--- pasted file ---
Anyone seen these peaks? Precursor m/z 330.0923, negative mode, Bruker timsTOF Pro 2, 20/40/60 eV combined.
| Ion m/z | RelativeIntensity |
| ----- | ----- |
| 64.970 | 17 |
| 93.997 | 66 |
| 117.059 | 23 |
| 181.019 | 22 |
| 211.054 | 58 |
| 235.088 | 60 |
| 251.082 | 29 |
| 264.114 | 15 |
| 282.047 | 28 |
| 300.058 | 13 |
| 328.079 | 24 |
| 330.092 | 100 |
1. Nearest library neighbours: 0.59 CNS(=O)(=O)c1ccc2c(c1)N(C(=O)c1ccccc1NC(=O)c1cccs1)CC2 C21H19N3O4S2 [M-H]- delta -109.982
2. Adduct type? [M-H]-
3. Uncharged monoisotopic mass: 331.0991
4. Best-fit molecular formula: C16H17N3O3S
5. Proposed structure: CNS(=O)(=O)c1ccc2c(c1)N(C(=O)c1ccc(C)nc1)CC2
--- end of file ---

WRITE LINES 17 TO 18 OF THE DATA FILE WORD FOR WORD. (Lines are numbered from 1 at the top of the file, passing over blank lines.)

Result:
2. Adduct type? [M-H]-
3. Uncharged monoisotopic mass: 331.0991